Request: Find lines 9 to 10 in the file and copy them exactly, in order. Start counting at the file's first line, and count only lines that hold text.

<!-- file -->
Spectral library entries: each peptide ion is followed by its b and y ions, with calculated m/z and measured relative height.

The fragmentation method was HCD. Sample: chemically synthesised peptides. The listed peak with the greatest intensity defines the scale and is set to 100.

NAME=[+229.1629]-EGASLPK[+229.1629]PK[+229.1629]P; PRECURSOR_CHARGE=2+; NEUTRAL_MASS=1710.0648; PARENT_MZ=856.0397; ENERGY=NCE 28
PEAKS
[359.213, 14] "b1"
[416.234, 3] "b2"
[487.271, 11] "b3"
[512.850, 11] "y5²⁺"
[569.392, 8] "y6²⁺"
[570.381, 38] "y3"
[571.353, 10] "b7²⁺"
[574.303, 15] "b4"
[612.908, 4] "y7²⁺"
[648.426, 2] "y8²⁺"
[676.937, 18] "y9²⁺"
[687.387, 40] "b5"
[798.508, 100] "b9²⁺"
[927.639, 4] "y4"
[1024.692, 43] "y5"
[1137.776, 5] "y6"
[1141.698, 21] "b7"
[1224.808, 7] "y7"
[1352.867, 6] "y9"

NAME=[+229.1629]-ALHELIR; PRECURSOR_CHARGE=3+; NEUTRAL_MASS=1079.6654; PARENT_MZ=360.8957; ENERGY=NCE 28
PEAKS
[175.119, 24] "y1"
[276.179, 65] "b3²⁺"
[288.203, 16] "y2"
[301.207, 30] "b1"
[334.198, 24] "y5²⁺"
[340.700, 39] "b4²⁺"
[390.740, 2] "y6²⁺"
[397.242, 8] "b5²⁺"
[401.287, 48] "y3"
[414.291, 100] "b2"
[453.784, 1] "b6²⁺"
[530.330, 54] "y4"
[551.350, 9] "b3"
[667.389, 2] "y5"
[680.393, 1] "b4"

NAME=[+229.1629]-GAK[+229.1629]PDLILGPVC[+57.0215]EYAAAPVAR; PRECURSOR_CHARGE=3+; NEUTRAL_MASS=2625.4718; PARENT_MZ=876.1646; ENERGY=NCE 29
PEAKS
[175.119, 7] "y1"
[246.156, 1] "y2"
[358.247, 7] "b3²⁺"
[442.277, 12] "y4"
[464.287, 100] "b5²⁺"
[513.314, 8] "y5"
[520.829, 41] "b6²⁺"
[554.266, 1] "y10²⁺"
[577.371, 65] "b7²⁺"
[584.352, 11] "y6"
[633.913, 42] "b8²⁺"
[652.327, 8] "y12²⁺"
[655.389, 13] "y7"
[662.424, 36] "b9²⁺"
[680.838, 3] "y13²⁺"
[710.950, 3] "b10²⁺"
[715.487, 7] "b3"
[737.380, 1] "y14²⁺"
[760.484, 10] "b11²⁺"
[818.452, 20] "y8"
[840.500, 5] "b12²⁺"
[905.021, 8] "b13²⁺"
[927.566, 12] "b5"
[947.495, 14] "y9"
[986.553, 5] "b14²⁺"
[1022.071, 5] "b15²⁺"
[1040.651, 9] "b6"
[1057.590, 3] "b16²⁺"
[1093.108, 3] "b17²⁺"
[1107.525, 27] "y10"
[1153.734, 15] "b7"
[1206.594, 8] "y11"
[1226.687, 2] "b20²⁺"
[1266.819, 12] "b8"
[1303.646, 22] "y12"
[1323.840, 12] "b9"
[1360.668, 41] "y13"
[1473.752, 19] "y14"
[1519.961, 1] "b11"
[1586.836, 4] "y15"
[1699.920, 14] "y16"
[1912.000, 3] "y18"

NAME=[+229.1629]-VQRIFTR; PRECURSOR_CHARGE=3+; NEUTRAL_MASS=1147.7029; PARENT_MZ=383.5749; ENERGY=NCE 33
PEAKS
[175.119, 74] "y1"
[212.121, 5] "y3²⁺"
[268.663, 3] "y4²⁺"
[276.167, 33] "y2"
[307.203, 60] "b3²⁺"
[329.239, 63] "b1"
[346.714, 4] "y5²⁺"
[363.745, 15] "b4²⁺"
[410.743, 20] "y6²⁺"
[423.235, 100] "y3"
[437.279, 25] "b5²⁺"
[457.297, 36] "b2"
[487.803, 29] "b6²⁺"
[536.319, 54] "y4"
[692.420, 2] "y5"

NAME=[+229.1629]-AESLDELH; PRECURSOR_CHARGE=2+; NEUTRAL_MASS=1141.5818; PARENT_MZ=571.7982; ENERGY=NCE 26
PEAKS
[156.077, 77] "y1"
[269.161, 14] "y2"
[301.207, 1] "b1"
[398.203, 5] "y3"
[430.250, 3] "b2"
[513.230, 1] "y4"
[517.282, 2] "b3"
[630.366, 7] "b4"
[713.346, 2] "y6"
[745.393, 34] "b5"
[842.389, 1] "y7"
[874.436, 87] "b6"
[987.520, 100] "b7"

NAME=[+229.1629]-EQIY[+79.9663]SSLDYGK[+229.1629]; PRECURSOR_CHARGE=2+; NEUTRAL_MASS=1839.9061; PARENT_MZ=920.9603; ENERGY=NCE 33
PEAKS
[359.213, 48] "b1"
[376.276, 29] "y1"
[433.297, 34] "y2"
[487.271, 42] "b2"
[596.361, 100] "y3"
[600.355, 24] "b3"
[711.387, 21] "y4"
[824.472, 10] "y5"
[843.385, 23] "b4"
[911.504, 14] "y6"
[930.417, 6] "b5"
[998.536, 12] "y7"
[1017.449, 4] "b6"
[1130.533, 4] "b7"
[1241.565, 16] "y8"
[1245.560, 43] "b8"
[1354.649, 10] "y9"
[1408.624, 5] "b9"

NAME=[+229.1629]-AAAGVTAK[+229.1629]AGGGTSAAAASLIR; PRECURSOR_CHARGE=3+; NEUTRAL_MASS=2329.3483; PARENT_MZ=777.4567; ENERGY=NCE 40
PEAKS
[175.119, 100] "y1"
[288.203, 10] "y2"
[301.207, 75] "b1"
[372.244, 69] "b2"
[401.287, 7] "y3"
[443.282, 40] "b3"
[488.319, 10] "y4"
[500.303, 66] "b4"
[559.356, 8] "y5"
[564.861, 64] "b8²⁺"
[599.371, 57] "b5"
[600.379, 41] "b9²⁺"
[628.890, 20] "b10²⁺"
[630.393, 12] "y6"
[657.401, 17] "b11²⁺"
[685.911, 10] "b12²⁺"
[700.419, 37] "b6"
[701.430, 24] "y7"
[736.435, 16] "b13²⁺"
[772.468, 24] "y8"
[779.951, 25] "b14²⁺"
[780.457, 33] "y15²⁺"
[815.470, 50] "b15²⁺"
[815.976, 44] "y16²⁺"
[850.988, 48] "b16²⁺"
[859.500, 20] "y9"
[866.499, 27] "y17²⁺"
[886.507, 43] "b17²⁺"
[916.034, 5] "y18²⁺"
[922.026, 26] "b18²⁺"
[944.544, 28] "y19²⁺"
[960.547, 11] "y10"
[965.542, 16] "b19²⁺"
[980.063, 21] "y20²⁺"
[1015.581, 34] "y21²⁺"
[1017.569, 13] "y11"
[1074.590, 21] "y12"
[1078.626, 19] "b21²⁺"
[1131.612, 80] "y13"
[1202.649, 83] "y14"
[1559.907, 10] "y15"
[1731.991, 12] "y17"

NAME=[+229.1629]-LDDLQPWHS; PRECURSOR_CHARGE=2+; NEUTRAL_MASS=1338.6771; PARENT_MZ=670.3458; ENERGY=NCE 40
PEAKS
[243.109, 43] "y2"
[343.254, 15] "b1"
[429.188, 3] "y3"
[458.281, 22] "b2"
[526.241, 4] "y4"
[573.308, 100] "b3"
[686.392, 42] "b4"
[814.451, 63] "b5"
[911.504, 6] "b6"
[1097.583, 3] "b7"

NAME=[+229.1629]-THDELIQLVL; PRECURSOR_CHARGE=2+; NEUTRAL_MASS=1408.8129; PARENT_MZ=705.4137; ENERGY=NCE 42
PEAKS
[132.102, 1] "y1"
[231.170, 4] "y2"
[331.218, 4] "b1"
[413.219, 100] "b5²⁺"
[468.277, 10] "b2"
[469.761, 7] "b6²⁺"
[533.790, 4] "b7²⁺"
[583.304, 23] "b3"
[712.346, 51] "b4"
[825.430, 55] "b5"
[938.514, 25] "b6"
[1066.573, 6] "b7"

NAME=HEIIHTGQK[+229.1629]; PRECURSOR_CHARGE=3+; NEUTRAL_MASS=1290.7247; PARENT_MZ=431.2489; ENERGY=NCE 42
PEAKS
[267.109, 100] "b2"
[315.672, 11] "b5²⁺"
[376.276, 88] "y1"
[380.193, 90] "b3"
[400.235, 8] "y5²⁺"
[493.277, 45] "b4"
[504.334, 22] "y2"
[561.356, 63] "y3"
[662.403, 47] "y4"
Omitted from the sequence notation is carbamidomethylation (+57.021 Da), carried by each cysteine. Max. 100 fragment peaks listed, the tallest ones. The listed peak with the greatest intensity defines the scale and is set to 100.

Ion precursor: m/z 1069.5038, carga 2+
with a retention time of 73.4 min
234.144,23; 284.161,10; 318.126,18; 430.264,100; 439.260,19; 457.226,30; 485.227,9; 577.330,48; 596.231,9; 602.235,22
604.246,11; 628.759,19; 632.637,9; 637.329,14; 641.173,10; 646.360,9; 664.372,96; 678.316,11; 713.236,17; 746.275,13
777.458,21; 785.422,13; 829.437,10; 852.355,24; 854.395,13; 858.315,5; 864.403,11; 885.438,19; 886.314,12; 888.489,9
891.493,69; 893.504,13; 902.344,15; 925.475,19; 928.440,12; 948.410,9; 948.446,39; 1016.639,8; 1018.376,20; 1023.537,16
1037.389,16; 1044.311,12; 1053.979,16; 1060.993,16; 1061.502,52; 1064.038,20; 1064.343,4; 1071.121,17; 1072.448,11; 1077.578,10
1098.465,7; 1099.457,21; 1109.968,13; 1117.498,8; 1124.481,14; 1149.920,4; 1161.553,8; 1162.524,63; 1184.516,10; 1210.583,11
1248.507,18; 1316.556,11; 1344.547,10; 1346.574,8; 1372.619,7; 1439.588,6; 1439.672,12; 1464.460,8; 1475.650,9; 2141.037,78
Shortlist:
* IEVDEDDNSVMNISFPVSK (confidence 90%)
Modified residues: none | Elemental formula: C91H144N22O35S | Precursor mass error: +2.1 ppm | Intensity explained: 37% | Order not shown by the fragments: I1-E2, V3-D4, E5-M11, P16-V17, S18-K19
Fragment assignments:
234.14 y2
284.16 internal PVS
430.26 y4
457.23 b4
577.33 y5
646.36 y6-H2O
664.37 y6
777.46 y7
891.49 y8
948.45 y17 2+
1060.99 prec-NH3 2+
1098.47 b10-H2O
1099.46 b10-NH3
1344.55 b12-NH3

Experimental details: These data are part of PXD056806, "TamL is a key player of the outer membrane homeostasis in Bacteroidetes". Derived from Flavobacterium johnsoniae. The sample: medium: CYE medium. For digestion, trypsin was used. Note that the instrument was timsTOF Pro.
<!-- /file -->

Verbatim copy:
[569.392, 8] "y6²⁺"
[570.381, 38] "y3"